In Jennifer Reeder‘s film A Million Miles Away, we witness teenage girls communicating with one another via subtitles, and sometimes wittily cryptic emojis. They whisper plans of starting bands, revolutions, and running away. It’s as though we are eavesdropping on the secret language of a secluded world—and indeed we are. In the canon of films focusing on the lives of adolescent female characters, few in recent memory contain the depth and emotional complexities that are present in Reeder’s works.

Reeder, who has been making movies since the mid 1990s, first gained notice for her video series White Trash Girl, about a fictional feminist superhero spawned from a lower-class background. Since then Reeder has had her worked screened everywhere from Sundance and the Berlin Film Festival to the Venice Biennale and the Whitney Biennial. She is currently an associate professor in Moving Image, and the head of the art department in the School of Art & Art History at the University of Illinois at Chicago.

Reeder will be in attendance for the free screenings of three of her recent films Tuesday, March 1 at the UWM Union Cinema. Before that, Milwaukee Record spoke to the filmmaker about feminism, growing up (and staying) in the Midwest, and cat films.

Milwaukee Record: You’re originally from Ohio. What kinds of films/movies/media impacted you most growing up?

Jennifer Reeder: I grew up in Ohio and I now live in Indiana, so the Midwest has always been my home. It’s who I am. Artful, fantastic, challenging people and events occur between New York and L.A. I hope my films are proof of that. Since the beginning I have been influenced by these middle states and all that sky and flatness—even more so by the people and their kind of everyday destructiveness and determination to cope. The region’s fantastically unremarkable landscape and blunt emotionality are evident in my work as scenes unfold leisurely and characters make one small mistake after another.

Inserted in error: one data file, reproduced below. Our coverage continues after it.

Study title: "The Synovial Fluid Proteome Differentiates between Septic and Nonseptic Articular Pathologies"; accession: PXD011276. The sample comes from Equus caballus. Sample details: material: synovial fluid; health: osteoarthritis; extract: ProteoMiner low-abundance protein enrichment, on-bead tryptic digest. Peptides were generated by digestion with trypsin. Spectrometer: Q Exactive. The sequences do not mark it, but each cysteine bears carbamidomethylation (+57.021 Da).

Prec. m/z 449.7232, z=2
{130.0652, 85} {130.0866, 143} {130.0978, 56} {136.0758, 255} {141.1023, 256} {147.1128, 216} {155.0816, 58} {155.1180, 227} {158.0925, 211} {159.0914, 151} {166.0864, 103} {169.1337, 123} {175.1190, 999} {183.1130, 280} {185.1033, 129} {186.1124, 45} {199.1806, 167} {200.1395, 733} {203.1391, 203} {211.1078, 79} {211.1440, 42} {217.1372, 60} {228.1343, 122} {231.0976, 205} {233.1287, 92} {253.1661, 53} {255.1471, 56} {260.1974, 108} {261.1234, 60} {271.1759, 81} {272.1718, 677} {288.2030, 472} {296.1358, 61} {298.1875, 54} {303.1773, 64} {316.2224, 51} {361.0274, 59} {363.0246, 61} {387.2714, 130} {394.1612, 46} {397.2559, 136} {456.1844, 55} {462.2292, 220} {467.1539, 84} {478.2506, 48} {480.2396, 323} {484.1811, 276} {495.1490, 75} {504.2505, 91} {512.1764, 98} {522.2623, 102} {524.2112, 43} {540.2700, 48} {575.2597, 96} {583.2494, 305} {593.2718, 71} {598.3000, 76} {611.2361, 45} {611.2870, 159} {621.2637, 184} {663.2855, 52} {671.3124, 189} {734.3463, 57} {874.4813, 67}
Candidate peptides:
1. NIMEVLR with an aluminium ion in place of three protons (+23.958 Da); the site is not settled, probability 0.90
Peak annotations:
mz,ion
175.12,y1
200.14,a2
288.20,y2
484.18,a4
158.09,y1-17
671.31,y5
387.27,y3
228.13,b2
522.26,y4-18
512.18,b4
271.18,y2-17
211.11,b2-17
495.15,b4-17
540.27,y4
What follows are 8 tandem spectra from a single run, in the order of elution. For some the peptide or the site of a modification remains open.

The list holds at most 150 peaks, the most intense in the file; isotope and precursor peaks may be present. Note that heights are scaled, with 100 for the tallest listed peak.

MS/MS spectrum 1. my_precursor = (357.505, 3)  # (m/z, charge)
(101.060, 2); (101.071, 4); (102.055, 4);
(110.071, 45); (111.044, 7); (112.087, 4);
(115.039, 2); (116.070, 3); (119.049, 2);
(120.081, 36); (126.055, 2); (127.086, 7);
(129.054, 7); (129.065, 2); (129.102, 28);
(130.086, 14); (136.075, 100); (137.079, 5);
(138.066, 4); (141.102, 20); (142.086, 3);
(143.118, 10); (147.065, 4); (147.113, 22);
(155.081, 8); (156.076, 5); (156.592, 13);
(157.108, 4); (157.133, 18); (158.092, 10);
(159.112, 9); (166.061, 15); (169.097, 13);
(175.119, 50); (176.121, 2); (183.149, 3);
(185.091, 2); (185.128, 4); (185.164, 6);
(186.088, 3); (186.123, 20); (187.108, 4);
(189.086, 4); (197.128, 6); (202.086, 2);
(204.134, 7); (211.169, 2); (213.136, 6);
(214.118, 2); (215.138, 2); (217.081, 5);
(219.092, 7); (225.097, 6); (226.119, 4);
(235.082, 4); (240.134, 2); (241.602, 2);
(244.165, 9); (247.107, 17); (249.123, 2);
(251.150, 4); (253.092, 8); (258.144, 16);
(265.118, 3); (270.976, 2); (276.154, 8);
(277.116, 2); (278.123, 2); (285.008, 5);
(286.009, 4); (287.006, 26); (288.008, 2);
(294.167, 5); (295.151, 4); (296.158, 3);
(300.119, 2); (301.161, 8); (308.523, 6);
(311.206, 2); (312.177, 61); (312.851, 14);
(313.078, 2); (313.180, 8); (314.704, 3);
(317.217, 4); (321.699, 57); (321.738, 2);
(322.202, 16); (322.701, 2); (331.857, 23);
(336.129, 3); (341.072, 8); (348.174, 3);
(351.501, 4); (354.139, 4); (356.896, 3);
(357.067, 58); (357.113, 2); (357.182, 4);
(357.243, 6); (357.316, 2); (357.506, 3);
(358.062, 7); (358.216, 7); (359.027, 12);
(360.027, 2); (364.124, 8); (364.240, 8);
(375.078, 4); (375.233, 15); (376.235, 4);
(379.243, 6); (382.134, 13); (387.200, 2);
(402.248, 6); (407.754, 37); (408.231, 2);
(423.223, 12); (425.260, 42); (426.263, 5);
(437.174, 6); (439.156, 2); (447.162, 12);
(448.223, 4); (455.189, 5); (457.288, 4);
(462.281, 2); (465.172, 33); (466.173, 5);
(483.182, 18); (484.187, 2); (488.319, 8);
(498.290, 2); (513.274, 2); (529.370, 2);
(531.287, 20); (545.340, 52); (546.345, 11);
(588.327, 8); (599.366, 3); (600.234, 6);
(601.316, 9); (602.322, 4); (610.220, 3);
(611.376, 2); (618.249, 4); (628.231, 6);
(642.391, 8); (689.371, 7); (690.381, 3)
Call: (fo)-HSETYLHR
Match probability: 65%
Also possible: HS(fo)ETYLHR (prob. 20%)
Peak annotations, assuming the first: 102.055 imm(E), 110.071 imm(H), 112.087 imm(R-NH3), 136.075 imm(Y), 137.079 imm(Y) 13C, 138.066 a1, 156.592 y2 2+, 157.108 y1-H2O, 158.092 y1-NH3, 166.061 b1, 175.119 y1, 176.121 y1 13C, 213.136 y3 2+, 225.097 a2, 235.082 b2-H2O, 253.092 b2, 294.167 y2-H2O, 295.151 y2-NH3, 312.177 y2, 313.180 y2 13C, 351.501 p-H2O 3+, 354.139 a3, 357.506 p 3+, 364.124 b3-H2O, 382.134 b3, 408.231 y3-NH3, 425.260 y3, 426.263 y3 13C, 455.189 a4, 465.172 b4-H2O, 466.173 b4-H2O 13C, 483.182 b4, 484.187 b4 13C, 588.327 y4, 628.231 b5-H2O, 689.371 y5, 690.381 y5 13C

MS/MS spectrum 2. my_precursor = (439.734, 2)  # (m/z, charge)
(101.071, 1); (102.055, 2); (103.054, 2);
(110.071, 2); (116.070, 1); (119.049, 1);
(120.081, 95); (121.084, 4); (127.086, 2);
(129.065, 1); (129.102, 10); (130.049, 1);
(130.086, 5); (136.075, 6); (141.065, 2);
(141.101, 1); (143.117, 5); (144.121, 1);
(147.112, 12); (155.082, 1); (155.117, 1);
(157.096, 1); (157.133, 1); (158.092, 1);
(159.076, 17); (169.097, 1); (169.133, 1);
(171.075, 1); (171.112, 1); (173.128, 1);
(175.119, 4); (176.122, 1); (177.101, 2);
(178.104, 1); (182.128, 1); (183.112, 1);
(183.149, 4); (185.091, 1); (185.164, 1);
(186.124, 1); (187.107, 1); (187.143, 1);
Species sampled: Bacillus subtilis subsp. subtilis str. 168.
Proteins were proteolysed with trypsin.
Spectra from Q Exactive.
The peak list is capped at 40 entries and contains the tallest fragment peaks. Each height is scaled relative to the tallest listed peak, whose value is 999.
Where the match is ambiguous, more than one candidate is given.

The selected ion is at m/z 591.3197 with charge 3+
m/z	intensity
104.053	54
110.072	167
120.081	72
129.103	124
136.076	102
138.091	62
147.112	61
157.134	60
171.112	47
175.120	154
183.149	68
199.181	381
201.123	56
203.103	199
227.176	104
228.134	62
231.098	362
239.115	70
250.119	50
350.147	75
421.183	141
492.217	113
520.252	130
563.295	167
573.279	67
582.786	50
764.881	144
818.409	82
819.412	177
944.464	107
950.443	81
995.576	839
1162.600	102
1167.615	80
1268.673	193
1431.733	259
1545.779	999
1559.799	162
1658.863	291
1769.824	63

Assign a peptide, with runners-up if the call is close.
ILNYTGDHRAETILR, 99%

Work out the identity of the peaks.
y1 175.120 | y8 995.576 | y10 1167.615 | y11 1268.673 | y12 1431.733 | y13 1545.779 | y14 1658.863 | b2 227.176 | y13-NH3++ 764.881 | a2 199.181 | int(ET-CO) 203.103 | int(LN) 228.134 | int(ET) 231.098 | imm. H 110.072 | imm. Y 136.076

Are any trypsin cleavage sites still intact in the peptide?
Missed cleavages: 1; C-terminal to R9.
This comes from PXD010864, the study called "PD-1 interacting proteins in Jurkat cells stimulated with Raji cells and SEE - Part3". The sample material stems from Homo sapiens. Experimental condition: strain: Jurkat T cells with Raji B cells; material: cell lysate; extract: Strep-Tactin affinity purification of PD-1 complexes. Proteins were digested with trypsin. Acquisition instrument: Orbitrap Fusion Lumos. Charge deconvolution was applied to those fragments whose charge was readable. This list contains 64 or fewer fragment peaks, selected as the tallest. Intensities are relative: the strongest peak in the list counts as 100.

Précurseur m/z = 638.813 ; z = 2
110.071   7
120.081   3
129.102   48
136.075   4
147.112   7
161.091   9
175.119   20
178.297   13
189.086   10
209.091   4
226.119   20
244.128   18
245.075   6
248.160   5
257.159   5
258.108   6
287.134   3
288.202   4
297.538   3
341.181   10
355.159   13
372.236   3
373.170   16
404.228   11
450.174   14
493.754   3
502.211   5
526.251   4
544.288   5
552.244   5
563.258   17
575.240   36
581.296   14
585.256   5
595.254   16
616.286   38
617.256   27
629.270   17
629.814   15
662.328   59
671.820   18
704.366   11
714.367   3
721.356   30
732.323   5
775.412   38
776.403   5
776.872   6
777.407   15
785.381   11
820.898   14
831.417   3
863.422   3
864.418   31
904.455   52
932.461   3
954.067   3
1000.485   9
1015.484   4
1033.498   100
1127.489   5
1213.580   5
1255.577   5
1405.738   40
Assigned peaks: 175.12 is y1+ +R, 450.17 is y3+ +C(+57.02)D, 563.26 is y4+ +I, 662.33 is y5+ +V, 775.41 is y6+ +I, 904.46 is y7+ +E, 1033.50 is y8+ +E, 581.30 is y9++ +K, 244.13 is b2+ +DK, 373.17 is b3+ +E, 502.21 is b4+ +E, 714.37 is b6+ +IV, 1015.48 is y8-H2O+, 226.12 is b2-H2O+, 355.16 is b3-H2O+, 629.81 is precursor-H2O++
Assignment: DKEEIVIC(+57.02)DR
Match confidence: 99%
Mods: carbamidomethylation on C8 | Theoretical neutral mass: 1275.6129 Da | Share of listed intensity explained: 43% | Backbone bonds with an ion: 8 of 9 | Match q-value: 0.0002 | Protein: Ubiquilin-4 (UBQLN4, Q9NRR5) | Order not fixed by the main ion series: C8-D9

I was a ballet dancer from a young age, which was primarily influential. I still feel a direct connection between dance and filmmaking. I choreograph movements within a frame—tell stories with bodies. My mom is a film lover so my “taste” developed most likely under her influence, which included lots of early noir, like Hitchcock’s Rebecca to the darkly moving and hilarious Harold And Maude. In high school, most of my friends were in punk bands, so that sense of DIY was present and organic.

MR: What made you want to start making films?

JR: Via my interest in dance and movement, I took a performance class in college after failing sculpture. We turned in weekly videos in response to the instructor’s prompts. Picking up a video camera for the first time was like recovering a phantom limb—I could simultaneously record and project my interior. I have not done anything else since. While I was an undergraduate student studying filmmaking in an art school, I was fed a steady diet of Maya Deren and George Kuchar. The influence of these two auteurs is evident still in all my films.

MR: You began making films at a moment when digital filmmaking began taking over a lot of the industry. How has digital video affected your work as opposed to working with actual celluloid?

JR: The very first moving image projects I ever made were VHS, so I was never seduced by film. I went on a blind date with video and fell in love. Early on I shot a lot of Super 8 film that I combined with video. I like the mash-up of texture as means to present sub-narrative. But Super 8 shoots like video—a point and shoot kind of thing. I took 16mm classes as an undergrad but I found it cumbersome. I always had more ideas than feet.